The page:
How to Become a Home Inspector

Is it right for you?

Home inspector explaining damage and repairs to homeowner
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If you have an interest in real estate or construction, becoming a home inspector might be a job for you to consider. This career centers on hands on experience and offers a flexible work schedule. Learn if there are any legal requirements to become a home inspector, as well as the typical duties and recommended skills.

What Is a Home Inspector?

A home inspector is hired to assess the condition of a property. The inspector is looking for any defects or flaws in the property. This includes looking at the structure of the property like the foundation, roof, and interior and exterior walls, as well as the actual systems and services in the home, including plumbing, electrical, and HVAC.

Expected Salary

According to the Bureau of Labor Statistics, the median annual salary for an inspector in 2018 was about $59,700, or $28.70 an hour. As of July 2019, the median annual salary for workers in the United States was about $47,200, so if you are looking to a career as a home inspector, you should expect to make more than the average worker. Of course, you could make more or less than this depending on your exact location, job, and skill set. On the low end, inspectors can make less than $36,000 and on the high end, they can make more than $97,000.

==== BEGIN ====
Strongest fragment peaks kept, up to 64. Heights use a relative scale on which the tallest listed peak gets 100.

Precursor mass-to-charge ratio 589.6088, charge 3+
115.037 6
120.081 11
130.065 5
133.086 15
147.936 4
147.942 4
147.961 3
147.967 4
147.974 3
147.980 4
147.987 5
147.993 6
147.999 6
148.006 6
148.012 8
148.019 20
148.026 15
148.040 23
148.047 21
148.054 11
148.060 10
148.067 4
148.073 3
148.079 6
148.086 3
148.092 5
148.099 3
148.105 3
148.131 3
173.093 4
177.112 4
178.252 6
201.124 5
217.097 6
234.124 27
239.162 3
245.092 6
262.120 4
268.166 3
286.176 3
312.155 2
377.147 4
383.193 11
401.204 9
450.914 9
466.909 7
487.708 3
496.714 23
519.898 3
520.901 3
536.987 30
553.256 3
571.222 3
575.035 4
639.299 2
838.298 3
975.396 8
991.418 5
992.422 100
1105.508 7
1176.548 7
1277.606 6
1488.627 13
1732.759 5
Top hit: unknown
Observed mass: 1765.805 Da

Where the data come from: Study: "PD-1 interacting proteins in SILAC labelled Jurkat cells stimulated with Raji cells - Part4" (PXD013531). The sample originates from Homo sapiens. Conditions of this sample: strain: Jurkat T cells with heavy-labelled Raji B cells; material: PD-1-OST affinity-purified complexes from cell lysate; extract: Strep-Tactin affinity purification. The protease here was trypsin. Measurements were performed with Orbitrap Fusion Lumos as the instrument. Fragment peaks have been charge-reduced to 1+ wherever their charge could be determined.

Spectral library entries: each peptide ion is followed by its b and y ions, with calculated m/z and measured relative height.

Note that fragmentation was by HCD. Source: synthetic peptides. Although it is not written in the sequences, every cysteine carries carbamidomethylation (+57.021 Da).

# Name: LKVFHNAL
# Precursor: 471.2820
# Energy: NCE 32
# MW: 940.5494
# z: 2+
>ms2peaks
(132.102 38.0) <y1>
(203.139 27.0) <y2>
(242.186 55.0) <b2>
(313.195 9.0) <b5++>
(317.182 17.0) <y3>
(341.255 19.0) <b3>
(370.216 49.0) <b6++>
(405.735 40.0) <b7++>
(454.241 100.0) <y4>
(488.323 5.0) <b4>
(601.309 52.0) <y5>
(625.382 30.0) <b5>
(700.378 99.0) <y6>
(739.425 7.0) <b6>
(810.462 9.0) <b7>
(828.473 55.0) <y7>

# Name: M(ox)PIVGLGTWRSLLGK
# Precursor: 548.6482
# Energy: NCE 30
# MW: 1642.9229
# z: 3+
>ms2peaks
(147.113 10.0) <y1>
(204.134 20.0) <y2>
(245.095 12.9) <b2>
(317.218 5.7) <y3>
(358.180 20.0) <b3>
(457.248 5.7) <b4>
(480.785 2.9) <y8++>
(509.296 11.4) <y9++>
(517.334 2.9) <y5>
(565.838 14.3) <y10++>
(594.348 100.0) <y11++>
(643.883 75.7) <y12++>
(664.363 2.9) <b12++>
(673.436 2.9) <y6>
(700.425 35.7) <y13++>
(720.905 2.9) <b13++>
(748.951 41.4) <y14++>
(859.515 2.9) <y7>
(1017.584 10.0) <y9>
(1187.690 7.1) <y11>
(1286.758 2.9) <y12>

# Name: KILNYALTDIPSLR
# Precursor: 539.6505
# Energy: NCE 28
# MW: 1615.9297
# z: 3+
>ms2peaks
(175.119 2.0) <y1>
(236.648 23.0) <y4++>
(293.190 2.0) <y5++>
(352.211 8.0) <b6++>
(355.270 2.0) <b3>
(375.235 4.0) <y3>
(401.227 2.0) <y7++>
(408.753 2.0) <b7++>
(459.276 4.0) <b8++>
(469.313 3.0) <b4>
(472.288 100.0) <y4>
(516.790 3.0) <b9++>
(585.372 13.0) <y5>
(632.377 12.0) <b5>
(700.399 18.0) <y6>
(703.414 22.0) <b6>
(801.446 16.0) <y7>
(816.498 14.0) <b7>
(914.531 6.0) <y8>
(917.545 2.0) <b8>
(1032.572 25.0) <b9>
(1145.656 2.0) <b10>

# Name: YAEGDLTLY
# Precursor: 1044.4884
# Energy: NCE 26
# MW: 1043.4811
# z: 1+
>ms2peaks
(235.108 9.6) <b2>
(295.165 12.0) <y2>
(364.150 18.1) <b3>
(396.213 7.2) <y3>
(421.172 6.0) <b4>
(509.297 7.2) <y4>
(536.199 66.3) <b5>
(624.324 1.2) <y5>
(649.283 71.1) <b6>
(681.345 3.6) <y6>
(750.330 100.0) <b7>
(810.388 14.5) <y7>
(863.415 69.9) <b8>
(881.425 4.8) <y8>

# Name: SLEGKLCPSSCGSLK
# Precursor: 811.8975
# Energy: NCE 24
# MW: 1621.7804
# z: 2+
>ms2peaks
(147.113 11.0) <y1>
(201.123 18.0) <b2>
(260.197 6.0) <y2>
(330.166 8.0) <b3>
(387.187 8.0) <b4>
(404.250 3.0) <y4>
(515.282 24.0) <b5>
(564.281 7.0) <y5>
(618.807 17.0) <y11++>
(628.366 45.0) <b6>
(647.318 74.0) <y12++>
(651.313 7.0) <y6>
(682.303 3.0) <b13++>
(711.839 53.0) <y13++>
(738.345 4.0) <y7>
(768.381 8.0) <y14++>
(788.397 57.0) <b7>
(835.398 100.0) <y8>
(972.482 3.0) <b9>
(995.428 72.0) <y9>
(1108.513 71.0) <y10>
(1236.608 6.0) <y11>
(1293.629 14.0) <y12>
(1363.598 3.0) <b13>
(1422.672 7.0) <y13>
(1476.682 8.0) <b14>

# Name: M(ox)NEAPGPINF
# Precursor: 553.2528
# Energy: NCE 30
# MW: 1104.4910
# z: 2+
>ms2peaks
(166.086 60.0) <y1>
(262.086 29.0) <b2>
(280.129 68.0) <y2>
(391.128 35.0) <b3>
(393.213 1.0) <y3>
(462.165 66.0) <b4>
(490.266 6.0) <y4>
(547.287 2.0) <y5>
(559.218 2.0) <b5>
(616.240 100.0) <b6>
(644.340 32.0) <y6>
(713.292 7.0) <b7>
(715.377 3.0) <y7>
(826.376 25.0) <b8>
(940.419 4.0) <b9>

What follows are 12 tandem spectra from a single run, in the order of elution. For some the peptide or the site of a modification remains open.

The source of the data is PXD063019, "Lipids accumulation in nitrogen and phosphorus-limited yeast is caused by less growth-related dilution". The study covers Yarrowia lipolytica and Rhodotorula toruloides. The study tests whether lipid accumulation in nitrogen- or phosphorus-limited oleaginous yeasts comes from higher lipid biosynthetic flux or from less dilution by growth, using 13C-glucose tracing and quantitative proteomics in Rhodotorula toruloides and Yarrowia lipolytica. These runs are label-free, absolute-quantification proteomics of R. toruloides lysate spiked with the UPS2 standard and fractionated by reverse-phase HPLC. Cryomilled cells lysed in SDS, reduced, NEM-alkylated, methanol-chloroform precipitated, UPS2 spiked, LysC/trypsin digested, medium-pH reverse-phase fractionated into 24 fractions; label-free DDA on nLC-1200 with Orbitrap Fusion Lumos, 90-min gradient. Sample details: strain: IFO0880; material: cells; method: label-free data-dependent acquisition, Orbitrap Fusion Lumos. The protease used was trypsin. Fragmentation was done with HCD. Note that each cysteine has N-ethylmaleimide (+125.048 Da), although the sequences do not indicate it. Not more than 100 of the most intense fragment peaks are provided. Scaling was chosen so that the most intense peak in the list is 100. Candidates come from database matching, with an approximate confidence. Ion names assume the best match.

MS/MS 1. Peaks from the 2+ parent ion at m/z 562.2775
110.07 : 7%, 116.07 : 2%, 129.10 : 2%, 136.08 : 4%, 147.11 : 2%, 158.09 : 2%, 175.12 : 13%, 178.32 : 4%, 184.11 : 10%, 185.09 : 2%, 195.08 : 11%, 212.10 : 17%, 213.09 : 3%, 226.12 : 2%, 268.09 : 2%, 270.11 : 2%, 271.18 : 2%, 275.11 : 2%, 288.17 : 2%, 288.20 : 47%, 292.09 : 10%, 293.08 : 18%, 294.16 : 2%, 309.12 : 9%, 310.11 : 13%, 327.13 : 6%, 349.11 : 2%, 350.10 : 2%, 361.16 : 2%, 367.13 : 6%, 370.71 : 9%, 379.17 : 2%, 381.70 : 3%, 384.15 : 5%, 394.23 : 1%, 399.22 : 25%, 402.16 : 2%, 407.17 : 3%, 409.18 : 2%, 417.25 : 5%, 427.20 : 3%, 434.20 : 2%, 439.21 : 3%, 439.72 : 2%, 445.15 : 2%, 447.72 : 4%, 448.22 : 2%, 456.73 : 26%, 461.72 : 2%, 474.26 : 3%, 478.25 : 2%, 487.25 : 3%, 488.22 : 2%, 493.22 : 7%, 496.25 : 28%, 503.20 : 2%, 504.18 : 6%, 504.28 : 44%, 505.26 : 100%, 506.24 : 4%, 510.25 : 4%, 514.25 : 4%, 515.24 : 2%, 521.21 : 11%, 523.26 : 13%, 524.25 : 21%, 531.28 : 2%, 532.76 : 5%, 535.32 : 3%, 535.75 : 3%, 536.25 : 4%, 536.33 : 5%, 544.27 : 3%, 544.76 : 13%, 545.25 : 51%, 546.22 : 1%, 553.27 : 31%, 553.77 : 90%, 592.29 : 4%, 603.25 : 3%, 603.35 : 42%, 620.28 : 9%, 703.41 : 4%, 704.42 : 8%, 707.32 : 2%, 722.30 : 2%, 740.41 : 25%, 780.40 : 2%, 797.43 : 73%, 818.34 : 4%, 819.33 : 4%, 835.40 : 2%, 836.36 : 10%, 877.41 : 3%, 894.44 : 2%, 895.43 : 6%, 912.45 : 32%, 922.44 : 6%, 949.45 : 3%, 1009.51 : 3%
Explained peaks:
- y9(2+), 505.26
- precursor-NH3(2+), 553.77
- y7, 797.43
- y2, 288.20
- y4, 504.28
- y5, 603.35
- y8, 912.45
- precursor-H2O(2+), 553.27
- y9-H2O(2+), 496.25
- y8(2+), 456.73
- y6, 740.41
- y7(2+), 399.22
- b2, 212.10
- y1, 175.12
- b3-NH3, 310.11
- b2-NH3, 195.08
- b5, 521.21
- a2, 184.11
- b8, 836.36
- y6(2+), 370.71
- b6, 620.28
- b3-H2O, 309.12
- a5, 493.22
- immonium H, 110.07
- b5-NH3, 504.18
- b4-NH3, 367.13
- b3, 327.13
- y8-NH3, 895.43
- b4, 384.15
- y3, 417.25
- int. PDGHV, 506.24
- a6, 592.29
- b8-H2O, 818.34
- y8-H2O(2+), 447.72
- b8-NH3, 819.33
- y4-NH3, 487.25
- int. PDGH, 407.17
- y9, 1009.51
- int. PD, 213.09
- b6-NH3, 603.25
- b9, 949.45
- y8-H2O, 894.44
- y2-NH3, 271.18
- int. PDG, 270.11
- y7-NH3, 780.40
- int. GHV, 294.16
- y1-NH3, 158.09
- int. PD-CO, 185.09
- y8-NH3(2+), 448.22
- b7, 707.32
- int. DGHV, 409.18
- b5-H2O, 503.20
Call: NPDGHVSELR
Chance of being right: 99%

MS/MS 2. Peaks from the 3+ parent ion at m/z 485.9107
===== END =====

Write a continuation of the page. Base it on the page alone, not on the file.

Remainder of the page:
Main Duties

An inspector’s job is to examine the structure and condition of a property. They must perform a physical inspection of the property, but they must also prepare reports and gather necessary data. The duties of a home inspector may include:

  • Physical home inspection: Spending several hours at the property to examine it from bottom to top, inside and out
  • Documenting issues: Taking notes on any issues found, as well as documenting the general condition of all structures and services (the estimated age of all items will be written down)
  • Taking photos of issues: Photos will be taken of any problems or defects
  • Advising buyers on necessary maintenance: Discussing what will need to be performed to keep all services in good order, such as changing the filter on the HVAC unit
  • Advising buyers how to operate systems: Giving the prospective buyer tips on how to operate any systems in the home that they may not be familiar with 
  • Radon testing: Potentially performing a radon test
  • Lead testing: Potentially testing the water for lead
  • Offering referrals for sewer, well, termite or other inspections: Advising the buyer to get any additional inspections done on the property
  • Preparing inspection report: Drafting a detailed report on their findings with recommendations on necessary repairs or building code violations

Education and Certifications Required

The exact requirements to become a home inspector vary by state. Some states, such as Kansas and California, have less strict requirements, while many others like New York and Texas, require home inspectors to have a license. General requirements to become a home inspector may include the following.

  • Degree: A college degree may not be required to become a home inspector. A high school degree is usually sufficient.
  • Course requirement: A home inspector’s job is to understand building and construction. Many states require home inspectors to take courses or to have a certain amount of industry experience before becoming licensed. General knowledge of construction and specific systems is necessary.